Hardware and OS
The Ultimate Guide to Gideros Studio
- 1 Hardware and OS
- 2 Introduction to hardware system
- 3 Getting logical dimensions
- 4 Getting device dimensions
- 5 Getting system information
- 6 Getting and setting orientation
- 7 Localization and language
- 8 Handling touch and mouse input
- 9 Multitouch
- 10 Gyroscope
- 11 Accelerometer
- 12 GPS and location
- 13 Vibration
- 14 Disabling screen dimming
- 15 Filesystem
Hardware and OS
Introduction to hardware system
Getting logical dimensions
Getting device dimensions
Getting system information
Getting and setting orientation
Localization and language
Handling touch and mouse input
Note: The easiest way to detect if the player touches the screen with two fingers, is to control the length of event.allTouches array. If it is 2, then exactly 2 fingers is touching the screen.
local function onTouchesBegin(event) local isTwoFinger = (#event.allTouches == 2) end
GPS and location
Gideros Studio provides a function for vibration. Consider the following example:
The vibration period is 300 ms for Android. For iOS, device vibrates for a duration which is determined by the operating system.
Disabling screen dimming
Some games may require that player doesn't touch the screen for a long time, e.g. those using accelerometer and gyro to control the actors on the screen. In this case, the screen may dim, depending on the user's activity and device settings. To disable (or enable) screen dimming, use the following commands:
-- disable screen dimming and device sleeping application:setKeepAwake(true) -- enable screen dimming and device sleeping application:setKeepAwake(false)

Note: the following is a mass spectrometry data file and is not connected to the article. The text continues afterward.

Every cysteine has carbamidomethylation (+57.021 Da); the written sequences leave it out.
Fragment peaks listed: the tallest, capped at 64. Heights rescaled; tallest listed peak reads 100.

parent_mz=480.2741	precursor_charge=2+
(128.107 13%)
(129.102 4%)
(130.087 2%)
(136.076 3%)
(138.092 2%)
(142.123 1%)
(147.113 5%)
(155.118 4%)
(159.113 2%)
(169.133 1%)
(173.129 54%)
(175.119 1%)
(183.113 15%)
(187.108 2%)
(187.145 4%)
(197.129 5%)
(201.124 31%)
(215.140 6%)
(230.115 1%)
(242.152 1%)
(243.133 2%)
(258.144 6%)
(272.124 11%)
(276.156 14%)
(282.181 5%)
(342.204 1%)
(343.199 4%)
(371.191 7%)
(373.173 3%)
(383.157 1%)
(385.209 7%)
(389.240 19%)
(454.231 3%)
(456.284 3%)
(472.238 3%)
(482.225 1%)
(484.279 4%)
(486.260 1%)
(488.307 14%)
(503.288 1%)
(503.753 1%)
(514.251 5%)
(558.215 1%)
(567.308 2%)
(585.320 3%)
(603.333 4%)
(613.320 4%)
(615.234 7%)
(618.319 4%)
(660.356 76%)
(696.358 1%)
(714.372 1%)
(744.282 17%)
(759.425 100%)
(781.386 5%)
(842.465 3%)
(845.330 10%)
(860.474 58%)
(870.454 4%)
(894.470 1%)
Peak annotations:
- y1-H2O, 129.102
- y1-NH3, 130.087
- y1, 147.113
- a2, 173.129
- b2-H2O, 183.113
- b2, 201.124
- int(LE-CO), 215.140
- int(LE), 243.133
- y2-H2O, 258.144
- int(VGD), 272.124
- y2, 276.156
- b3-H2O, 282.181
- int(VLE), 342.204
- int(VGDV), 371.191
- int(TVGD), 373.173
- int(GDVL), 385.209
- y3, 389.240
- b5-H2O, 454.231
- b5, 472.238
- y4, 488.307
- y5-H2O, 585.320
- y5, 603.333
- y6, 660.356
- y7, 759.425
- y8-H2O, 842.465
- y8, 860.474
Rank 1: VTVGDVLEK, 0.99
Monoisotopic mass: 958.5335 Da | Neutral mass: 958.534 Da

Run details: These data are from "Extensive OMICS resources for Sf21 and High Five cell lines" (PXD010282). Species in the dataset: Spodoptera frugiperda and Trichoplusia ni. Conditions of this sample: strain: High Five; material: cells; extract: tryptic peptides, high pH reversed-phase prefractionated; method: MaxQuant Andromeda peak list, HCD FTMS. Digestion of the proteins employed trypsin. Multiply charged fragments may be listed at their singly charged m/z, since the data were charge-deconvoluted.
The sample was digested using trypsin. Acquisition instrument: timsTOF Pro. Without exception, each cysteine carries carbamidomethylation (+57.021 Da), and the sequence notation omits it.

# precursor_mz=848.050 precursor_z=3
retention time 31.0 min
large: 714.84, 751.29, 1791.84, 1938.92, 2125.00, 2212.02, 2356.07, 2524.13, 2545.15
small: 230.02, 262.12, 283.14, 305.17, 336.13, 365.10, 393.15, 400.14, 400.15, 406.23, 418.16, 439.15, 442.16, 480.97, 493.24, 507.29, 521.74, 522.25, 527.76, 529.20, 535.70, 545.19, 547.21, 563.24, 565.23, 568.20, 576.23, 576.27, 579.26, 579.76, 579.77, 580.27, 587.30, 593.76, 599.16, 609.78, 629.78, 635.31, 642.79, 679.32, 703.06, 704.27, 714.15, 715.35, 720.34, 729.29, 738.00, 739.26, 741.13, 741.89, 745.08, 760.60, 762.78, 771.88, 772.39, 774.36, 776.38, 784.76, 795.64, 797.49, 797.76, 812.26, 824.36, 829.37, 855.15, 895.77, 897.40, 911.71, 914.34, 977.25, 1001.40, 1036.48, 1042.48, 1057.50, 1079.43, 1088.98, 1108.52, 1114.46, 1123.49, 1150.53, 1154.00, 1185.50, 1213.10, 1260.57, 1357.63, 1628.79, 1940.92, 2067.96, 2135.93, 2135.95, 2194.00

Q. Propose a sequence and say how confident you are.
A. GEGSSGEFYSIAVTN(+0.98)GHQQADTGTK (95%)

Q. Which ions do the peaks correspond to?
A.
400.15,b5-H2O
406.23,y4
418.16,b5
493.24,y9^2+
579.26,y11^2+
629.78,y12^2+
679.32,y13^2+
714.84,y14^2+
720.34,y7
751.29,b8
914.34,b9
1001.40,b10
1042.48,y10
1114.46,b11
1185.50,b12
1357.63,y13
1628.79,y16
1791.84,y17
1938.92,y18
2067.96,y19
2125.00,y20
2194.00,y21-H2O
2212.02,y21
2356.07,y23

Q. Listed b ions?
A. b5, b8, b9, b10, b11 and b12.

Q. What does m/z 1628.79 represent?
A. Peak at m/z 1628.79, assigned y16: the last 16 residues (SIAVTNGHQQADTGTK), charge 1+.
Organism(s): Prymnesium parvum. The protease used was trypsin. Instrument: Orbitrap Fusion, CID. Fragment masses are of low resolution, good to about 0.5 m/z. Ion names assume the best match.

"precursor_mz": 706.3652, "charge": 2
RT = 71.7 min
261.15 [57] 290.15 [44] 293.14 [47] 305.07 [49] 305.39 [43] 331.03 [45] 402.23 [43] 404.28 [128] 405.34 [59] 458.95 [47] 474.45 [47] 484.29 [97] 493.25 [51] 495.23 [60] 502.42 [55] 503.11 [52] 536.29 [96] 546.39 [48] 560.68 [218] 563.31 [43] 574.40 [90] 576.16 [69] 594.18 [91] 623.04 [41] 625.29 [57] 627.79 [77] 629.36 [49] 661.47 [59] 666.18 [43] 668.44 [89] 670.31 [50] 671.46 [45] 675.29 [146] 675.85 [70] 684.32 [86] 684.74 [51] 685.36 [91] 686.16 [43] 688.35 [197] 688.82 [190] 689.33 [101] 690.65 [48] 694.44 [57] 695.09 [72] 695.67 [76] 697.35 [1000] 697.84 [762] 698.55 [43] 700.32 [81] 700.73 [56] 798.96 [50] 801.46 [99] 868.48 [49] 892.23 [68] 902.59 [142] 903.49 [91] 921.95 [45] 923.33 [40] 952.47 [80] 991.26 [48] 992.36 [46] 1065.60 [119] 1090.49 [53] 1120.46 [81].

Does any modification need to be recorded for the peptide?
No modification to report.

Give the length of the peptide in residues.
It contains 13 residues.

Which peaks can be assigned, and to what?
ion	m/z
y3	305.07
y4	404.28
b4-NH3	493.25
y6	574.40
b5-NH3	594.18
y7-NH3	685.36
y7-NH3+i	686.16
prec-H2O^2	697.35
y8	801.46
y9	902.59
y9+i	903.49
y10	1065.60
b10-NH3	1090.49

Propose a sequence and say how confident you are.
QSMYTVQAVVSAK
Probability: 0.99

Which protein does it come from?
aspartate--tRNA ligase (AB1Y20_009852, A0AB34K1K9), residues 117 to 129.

Note: this function has no effect on desktop player.
In Gideros runtime, there are 3 kinds of directories: resource, document, and temporary.
Your code, image, audio and all other files are reside at resource directory. Consider the test project below, and examine the 3 directories and corresponding files.
The files seen above are stored on a real device and Gideros Player like the following:
Resource directory is the default directory. Therefore, to access the files at resource directory, specify the file path as it is:
local sprite1 = Texture.new("gfx/sprite1.png") local sprite2 = Texture.new("gfx/sprite2.png") local background = Texture.new("gfx/background.png") local music = Sound.new("audio/game-music.mp3") local click = Sound.new("audio/click.wav")
Also, you can use the io library provided by Lua:
You don't need to know the exact path of resource, document, and temporary directories because Gideros Studio provides an easy way to specify files at these directories.
You can store a file created by your application in "document" directory. The files created in this directory are permanent among application sessions. For example, you can create and then read files at document directory to save player progress, or keep latest GPS coordinates.
In order to specify a file in document directory, append "|D|" to the beginning of the filename:
Gideros Studio provides a temporary directory to store files that may not stay permanent between different sessions. Therefore, files created in this directory are not guaranteed to exist when applications runs next time, and may be deleted after application session finishes.
In order to specify a file at temporary directory, append "|T|" to the begining of the file name. Consider the example below:
Note: Optionally, you can access the files at resource directory by adding "|R|" to the beginning of the file name (but you don't need to):
local sprite1 = Texture.new("|R|gfx/sprite1.png")
To sum up, here's a list of file operations on the device:
-- open file.txt at resource directory to read io.read("file.txt") -- open file.txt at resource directory to read (same as above) io.read("|R|file.txt") -- open file.txt at documents directory to read io.read("|D|file.txt") -- open file.txt at temporary directory to read io.read("|T|file.txt")
File execution order